By Mark Campbell, GreenGreenGreen Editor
This year – 2024 – is the most important ever for the future of life on Earth. Next year might be too late. The reason? Across the world, there will be political elections in at least 64 countries, plus the European Union. That’s about half the world’s population making crucial decisions that will affect our lives, forever.
To combat the climate crisis and biodiversity crisis, we need politicians in charge who will play their part in reversing human-inflicted damage. Now. Not by 2050. Not by 2030. Now.
Only by acting now will we have any chance of reducing global warming to less devastating levels. If carbon dioxide emissions remain at current levels (about 40 gigatonnes per year), the carbon budget could be exhausted by 2029, say latest forecasts, and that will commit the world to warming of 1.5°C above preindustrial levels. No turning back.
And 1.5 degrees would spell disaster. Critical tipping points would be breached, triggering irreversible consequences, including:
- Ocean waters would be warmer, leading to melting ice sheets, devastating floods in coastal areas, and an increase in the number of strong hurricanes.
- Between 75-90% of coral reefs will die worldwide.
- Droughts would last longer.
- Wildfires would become more intense.
- All this would lead to parts of the world becoming uninhabitable, causing mass migrations; not to mention a scarcity of water in some areas, likely leading to new conflicts.
All of this within just six years from now.
So given the term of a political leader is usually at least four years, now is the most important moment in our lifetime to take action.
So what do we do? Take to the streets with more protesting? I’d say it’s far too late for that.
We need to take more meaningful action, using the vast majority of people who are now onside with reality about the existential dangers facing life on earth.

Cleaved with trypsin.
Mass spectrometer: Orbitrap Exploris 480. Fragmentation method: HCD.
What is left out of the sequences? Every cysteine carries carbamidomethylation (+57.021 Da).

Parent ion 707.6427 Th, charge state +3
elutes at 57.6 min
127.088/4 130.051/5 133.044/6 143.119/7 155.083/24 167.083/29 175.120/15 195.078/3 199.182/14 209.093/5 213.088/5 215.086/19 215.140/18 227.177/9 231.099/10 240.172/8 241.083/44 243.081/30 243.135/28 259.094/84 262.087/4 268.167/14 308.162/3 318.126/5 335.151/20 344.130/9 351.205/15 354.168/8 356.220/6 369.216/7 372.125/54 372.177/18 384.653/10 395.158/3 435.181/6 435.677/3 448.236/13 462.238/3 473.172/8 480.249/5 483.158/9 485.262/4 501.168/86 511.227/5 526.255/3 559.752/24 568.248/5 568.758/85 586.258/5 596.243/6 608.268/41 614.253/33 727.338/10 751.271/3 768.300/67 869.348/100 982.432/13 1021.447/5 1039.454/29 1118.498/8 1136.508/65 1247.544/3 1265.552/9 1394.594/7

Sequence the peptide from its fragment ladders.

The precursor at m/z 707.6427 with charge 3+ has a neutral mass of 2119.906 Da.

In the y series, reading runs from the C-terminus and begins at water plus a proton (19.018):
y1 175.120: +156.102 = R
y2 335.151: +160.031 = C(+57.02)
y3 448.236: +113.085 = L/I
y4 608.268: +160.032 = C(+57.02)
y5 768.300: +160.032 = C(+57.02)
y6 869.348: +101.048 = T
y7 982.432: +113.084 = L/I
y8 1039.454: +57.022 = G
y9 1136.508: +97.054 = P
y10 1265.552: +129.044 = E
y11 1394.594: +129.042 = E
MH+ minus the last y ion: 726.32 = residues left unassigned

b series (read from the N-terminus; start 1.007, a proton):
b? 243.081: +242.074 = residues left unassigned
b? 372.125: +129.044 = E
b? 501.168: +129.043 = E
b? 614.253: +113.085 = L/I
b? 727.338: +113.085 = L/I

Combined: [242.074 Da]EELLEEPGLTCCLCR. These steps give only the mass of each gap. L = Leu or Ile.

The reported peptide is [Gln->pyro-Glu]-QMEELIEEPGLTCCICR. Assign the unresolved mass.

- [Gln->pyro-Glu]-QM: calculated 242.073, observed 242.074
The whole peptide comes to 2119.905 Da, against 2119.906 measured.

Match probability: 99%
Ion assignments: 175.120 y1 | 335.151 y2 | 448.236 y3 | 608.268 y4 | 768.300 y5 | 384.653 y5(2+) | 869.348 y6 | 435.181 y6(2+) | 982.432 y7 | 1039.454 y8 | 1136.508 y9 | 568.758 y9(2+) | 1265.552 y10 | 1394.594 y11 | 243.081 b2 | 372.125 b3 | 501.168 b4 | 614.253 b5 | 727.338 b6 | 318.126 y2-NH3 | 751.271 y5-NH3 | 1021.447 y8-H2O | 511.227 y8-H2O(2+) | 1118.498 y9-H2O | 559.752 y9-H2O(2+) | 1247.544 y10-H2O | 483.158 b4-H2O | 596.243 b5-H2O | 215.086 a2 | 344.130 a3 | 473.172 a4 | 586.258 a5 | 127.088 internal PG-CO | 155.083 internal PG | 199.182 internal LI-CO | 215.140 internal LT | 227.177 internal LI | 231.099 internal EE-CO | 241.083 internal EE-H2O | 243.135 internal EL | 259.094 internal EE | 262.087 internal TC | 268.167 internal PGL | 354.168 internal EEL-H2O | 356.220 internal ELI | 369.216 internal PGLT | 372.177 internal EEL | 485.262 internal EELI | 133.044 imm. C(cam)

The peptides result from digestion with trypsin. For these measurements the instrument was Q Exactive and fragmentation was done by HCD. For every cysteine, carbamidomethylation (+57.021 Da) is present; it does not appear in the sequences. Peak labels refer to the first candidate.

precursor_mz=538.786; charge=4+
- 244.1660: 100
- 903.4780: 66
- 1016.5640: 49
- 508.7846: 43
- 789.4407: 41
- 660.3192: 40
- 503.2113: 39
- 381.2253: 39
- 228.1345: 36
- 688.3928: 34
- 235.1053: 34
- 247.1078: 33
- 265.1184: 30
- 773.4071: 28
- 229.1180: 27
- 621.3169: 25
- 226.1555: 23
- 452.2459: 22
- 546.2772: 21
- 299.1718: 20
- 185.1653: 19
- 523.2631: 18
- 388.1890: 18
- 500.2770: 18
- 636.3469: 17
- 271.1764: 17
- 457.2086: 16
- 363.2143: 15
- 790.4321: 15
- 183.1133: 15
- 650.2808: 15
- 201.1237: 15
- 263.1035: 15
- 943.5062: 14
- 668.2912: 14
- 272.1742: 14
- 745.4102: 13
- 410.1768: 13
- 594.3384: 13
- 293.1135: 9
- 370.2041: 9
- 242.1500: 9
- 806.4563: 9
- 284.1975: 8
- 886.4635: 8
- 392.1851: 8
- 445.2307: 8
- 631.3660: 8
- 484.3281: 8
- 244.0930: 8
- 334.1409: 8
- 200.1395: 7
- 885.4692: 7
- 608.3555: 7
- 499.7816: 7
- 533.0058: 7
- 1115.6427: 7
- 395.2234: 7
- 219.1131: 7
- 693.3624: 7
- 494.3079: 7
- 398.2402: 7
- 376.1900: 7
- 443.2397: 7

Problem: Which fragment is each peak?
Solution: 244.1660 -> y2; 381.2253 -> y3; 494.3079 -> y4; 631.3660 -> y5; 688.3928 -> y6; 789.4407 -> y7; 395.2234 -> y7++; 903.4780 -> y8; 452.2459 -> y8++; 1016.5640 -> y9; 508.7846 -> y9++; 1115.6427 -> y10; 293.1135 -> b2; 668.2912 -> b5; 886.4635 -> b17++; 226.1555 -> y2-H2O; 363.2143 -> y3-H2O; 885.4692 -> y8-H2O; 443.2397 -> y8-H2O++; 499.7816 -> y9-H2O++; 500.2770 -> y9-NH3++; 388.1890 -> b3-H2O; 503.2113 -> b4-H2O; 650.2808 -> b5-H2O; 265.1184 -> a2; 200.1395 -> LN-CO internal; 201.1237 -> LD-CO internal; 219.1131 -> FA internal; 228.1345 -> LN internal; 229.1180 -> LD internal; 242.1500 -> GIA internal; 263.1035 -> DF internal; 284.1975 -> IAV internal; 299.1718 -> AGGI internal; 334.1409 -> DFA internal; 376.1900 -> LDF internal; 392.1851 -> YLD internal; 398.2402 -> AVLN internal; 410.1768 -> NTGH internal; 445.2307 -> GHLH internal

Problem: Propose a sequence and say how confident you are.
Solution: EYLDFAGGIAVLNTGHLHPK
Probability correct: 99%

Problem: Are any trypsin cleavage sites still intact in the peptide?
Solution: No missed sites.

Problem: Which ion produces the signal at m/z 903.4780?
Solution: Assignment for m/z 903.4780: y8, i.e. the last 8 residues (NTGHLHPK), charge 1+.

So it’s time for climate activists like Extinction Rebellion and Just Stop Oil to refocus their efforts, and follow in the footsteps of Greenpeace with their Project Climate Vote. This is more important than anything they’ve protested about before.
Civil Resistance Won’t Work
This might seem a negative, defeatist headline, but I’m afraid the facts of the matter speak for themselves, despite what many like to believe.
There have not been many climate wins, certainly meaningful ones, gained through protests, marches or holding up traffic with slow walks.
Targeted protests can certainly work in making a company – Barclays Bank, for example – to rethink their priorities and strategies. But the new breed of political leaders have not shown any intention to listen to climate and nature protestors. They simply don’t care what the protestors are saying, and they think it’s a sign of weakness to give in.
Activists point to the distant past as evidence that such actions CAN work. The Just Stop Oil website reads: “This is how civil resistance works: applying nonviolent pressure until we force change to happen. It’s how the Freedom Riders forced an end to segregated buses in 1961. It’s how Martin Luther King won civil rights in Birmingham Alabama in 1963.”
When your tactics are based on results earned more than 70 years ago, that’s not a reliable plan.
Even when employing comedians to translate the words of scientists, as the excellent Climate Science Breakthrough has been doing recently, funnywoman Jo Brand says sarcastically: “Protesting doesn’t work. Except for the suffragettes… and civil rights… and gay rights.”
Human rights always enjoy a greater degree of success in protest, but the suffragettes made a breakthrough 120 years ago – hardly a modern day example to be inspired by.
We Don’t Need More Martyrs
The Climate Protest Tracker paints a more realistic picture, detailing the major climate protests around the world, how many people took part, and what outcomes were reached.